Over the last couple of years, Mark Hill has become well known in York, developing his Street Cleaver brand into one of the most reliably excellent street food vendors in York. From humble beginnings and through pop-ups in a range of locations, Street Cleaver settled into a unit at Spark while continuing to hit up the street food scene across Yorkshire from the food truck. The “no rules ramen” served at Spark quickly earned plaudits from everyone who cares about food in York with many of the good and great of our city expressing their admiration for the dish and ethos that helped create it. Times change though and when presented with the opportunity to take on the food side of Brew York‘s new beer hall, Mark developed a new concept and created Born to Lose burgers, a new umbrella that allows him to express his passion for serving refined and memorably tasty food without pretension.
The new beer hall hosting Born to Lose burgers is a natural expansion for Brew York which is housed in a former gym in the same complex as the original brewery and tap room. It’s a great addition to York and offers a lively space to meet up in which has got plenty of atmosphere, but isn’t distractingly raucous. The Born to Lose kitchen sits at right angles to the bar with menus suspended above letting you know what options you have to choose from. The core of the menu is burgers that feature house ground thin patties and all the refined trimmings you’d expect from the guys behind Street Cleaver. Along with burgers there’re a variety of small plates on offer and (when we went) the option to order a platter to suit a table of 3-4 people. Please bear in mind that the menu here is likely to be a moving target as the guys develop different dishes, so don’t be surprised if something specific mentioned here has been replaced.
Unsurprisingly, Born to Lose burgers are beautifully refined. I had wondered what twist would inform the burger recipes, but they’re actually quite conventional, not needing contrived embellishments, to hit the standards I expected here. The house burger is named in tribute to Anthony Bourdain, a gesture that would be inappropriate if the standard wasn’t right. The burger sauce, pickle, shredded leaf and cheese bring all the texture and indulgence you want from a burger, making this just the messy feast you’d hope. The Reuben adds salt beef to the brace of thin burger patties along with sauerkraut and different dressings, making it a very generous couple of handfuls that threatens to sate your appetite before you get to any of small plates.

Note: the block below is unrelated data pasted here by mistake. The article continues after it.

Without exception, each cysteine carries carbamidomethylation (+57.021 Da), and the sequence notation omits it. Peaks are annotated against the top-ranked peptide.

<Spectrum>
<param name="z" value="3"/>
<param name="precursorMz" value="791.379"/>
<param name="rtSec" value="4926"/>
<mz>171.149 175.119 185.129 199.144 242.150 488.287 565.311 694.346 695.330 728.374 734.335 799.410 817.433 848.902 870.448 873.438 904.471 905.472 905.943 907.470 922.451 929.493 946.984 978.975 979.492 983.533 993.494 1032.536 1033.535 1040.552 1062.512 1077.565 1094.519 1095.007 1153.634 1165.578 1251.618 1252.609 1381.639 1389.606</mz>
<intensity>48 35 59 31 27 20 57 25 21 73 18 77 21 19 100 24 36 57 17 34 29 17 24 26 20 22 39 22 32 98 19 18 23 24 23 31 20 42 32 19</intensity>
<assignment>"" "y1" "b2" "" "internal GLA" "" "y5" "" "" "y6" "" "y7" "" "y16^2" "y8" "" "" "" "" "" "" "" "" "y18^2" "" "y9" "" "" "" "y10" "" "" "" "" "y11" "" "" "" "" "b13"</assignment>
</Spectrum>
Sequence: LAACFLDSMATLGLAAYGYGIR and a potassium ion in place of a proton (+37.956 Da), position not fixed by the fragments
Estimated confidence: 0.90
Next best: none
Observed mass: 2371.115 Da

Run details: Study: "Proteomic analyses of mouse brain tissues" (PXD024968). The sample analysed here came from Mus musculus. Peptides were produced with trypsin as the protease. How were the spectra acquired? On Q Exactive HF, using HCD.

To go with our burgers, we grabbed some kimchi mac cheese, padron peppers, Japanese chicken, salt beef and pigs head “Crubeen” donut. Along with salads and garnishes on the tray all this was presented on, everything was just as delicious as it was intriguing. Kimchi mac cheese is a Street Cleaver classic that remains difficult to get enough of and the tray of extras encouraged everyone around the table to get their hands covered in food, ensuring we ignored our phones and interacted with one another throughout our meal. Pigs head donuts had a real punch of flavour and the padron peppers were adept at cutting through the richer meat elements. It’s hard to pick highlights in a meal like this; Japanese chicken was equally fantastic and the salt beef demanded another trip to the bar for more beer.
I miss being able to grab a bowl of ramen at Spark, but this is a worthy alternative. I’m not sure I’ve ever been disappointed by Mark Hill’s food and Born to Lose certainly doesn’t break that trend. The breadth of the menu is surprising for what’s labelled a burger kitchen and everything on it was superb. If anything, there’s been a greater sense of refinement to the food on each subsequent visit. I can’t wait to see what else Born to Lose serve up. At the moment, I’m admiring the menu for “Alternative Sunday Lunch” which I’m about to book, featuring roast pork shoulder with black garlic, chilli beef brisket, miso cauliflower cheese and nam chim bone marrow amongst other things. These guys may be born to lose, but the rest of us seem to be winning as a result.